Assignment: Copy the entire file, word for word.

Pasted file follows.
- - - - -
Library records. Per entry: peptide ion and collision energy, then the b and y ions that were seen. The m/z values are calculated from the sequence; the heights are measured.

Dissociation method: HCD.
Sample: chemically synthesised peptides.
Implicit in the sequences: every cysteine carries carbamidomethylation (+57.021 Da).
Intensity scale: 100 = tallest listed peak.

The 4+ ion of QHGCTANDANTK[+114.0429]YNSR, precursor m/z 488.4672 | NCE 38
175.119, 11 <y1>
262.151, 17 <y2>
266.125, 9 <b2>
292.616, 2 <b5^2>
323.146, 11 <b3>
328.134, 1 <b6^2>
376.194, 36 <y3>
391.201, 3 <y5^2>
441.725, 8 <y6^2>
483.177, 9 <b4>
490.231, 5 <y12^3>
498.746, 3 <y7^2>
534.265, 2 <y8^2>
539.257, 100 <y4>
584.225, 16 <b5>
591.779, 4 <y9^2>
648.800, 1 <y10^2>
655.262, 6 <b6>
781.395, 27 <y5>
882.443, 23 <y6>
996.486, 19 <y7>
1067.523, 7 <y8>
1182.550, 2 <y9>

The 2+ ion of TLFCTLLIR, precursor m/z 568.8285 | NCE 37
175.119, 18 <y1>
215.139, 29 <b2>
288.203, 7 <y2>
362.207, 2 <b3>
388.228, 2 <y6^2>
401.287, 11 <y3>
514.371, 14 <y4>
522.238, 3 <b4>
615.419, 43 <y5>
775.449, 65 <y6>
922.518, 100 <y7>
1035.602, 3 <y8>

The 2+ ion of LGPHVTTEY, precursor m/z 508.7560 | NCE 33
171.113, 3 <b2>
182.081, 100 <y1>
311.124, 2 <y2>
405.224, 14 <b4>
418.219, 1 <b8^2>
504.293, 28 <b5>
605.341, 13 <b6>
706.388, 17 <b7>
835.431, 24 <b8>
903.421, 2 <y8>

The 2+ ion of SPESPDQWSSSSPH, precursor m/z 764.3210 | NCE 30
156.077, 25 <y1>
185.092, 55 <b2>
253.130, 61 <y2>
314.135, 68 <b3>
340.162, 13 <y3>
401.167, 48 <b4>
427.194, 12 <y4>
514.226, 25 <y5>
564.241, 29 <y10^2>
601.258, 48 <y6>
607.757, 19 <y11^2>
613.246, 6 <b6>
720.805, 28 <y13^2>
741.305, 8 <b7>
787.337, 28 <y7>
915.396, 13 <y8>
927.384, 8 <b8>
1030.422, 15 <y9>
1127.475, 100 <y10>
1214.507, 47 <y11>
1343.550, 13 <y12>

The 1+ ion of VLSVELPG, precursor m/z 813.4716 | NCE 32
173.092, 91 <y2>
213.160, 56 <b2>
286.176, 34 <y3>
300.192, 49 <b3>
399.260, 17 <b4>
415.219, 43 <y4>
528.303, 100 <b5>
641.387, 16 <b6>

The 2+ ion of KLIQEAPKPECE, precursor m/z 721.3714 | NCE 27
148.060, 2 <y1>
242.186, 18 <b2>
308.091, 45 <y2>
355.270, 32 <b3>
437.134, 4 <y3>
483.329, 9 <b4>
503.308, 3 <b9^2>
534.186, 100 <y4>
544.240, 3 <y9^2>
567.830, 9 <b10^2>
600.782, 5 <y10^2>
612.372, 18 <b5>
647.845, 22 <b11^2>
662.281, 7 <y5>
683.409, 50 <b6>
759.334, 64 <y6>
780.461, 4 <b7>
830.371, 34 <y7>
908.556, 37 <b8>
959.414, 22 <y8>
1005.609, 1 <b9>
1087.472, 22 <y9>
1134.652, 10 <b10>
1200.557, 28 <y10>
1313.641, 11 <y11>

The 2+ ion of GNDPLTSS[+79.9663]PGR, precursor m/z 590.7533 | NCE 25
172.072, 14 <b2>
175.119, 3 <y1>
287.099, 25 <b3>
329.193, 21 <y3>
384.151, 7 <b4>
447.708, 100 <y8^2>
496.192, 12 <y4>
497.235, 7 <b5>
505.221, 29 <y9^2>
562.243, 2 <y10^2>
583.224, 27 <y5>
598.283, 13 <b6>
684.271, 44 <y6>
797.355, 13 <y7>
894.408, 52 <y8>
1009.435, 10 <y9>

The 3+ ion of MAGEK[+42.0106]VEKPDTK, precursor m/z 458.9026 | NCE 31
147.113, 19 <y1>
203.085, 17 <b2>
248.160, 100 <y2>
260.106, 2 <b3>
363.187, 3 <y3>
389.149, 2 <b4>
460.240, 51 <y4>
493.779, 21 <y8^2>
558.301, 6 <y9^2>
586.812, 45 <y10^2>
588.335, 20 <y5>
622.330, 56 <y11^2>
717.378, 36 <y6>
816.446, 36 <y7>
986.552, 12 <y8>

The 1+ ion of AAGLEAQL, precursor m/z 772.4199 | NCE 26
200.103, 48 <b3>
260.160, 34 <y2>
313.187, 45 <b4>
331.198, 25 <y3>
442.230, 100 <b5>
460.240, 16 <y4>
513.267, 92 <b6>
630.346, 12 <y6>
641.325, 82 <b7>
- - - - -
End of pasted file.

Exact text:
Library records. Per entry: peptide ion and collision energy, then the b and y ions that were seen. The m/z values are calculated from the sequence; the heights are measured.

Dissociation method: HCD.
Sample: chemically synthesised peptides.
Implicit in the sequences: every cysteine carries carbamidomethylation (+57.021 Da).
Intensity scale: 100 = tallest listed peak.

The 4+ ion of QHGCTANDANTK[+114.0429]YNSR, precursor m/z 488.4672 | NCE 38
175.119, 11 <y1>
262.151, 17 <y2>
266.125, 9 <b2>
292.616, 2 <b5^2>
323.146, 11 <b3>
328.134, 1 <b6^2>
376.194, 36 <y3>
391.201, 3 <y5^2>
441.725, 8 <y6^2>
483.177, 9 <b4>
490.231, 5 <y12^3>
498.746, 3 <y7^2>
534.265, 2 <y8^2>
539.257, 100 <y4>
584.225, 16 <b5>
591.779, 4 <y9^2>
648.800, 1 <y10^2>
655.262, 6 <b6>
781.395, 27 <y5>
882.443, 23 <y6>
996.486, 19 <y7>
1067.523, 7 <y8>
1182.550, 2 <y9>

The 2+ ion of TLFCTLLIR, precursor m/z 568.8285 | NCE 37
175.119, 18 <y1>
215.139, 29 <b2>
288.203, 7 <y2>
362.207, 2 <b3>
388.228, 2 <y6^2>
401.287, 11 <y3>
514.371, 14 <y4>
522.238, 3 <b4>
615.419, 43 <y5>
775.449, 65 <y6>
922.518, 100 <y7>
1035.602, 3 <y8>

The 2+ ion of LGPHVTTEY, precursor m/z 508.7560 | NCE 33
171.113, 3 <b2>
182.081, 100 <y1>
311.124, 2 <y2>
405.224, 14 <b4>
418.219, 1 <b8^2>
504.293, 28 <b5>
605.341, 13 <b6>
706.388, 17 <b7>
835.431, 24 <b8>
903.421, 2 <y8>

The 2+ ion of SPESPDQWSSSSPH, precursor m/z 764.3210 | NCE 30
156.077, 25 <y1>
185.092, 55 <b2>
253.130, 61 <y2>
314.135, 68 <b3>
340.162, 13 <y3>
401.167, 48 <b4>
427.194, 12 <y4>
514.226, 25 <y5>
564.241, 29 <y10^2>
601.258, 48 <y6>
607.757, 19 <y11^2>
613.246, 6 <b6>
720.805, 28 <y13^2>
741.305, 8 <b7>
787.337, 28 <y7>
915.396, 13 <y8>
927.384, 8 <b8>
1030.422, 15 <y9>
1127.475, 100 <y10>
1214.507, 47 <y11>
1343.550, 13 <y12>

The 1+ ion of VLSVELPG, precursor m/z 813.4716 | NCE 32
173.092, 91 <y2>
213.160, 56 <b2>
286.176, 34 <y3>
300.192, 49 <b3>
399.260, 17 <b4>
415.219, 43 <y4>
528.303, 100 <b5>
641.387, 16 <b6>

The 2+ ion of KLIQEAPKPECE, precursor m/z 721.3714 | NCE 27
148.060, 2 <y1>
242.186, 18 <b2>
308.091, 45 <y2>
355.270, 32 <b3>
437.134, 4 <y3>
483.329, 9 <b4>
503.308, 3 <b9^2>
534.186, 100 <y4>
544.240, 3 <y9^2>
567.830, 9 <b10^2>
600.782, 5 <y10^2>
612.372, 18 <b5>
647.845, 22 <b11^2>
662.281, 7 <y5>
683.409, 50 <b6>
759.334, 64 <y6>
780.461, 4 <b7>
830.371, 34 <y7>
908.556, 37 <b8>
959.414, 22 <y8>
1005.609, 1 <b9>
1087.472, 22 <y9>
1134.652, 10 <b10>
1200.557, 28 <y10>
1313.641, 11 <y11>

The 2+ ion of GNDPLTSS[+79.9663]PGR, precursor m/z 590.7533 | NCE 25
172.072, 14 <b2>
175.119, 3 <y1>
287.099, 25 <b3>
329.193, 21 <y3>
384.151, 7 <b4>
447.708, 100 <y8^2>
496.192, 12 <y4>
497.235, 7 <b5>
505.221, 29 <y9^2>
562.243, 2 <y10^2>
583.224, 27 <y5>
598.283, 13 <b6>
684.271, 44 <y6>
797.355, 13 <y7>
894.408, 52 <y8>
1009.435, 10 <y9>

The 3+ ion of MAGEK[+42.0106]VEKPDTK, precursor m/z 458.9026 | NCE 31
147.113, 19 <y1>
203.085, 17 <b2>
248.160, 100 <y2>
260.106, 2 <b3>
363.187, 3 <y3>
389.149, 2 <b4>
460.240, 51 <y4>
493.779, 21 <y8^2>
558.301, 6 <y9^2>
586.812, 45 <y10^2>
588.335, 20 <y5>
622.330, 56 <y11^2>
717.378, 36 <y6>
816.446, 36 <y7>
986.552, 12 <y8>

The 1+ ion of AAGLEAQL, precursor m/z 772.4199 | NCE 26
200.103, 48 <b3>
260.160, 34 <y2>
313.187, 45 <b4>
331.198, 25 <y3>
442.230, 100 <b5>
460.240, 16 <y4>
513.267, 92 <b6>
630.346, 12 <y6>
641.325, 82 <b7>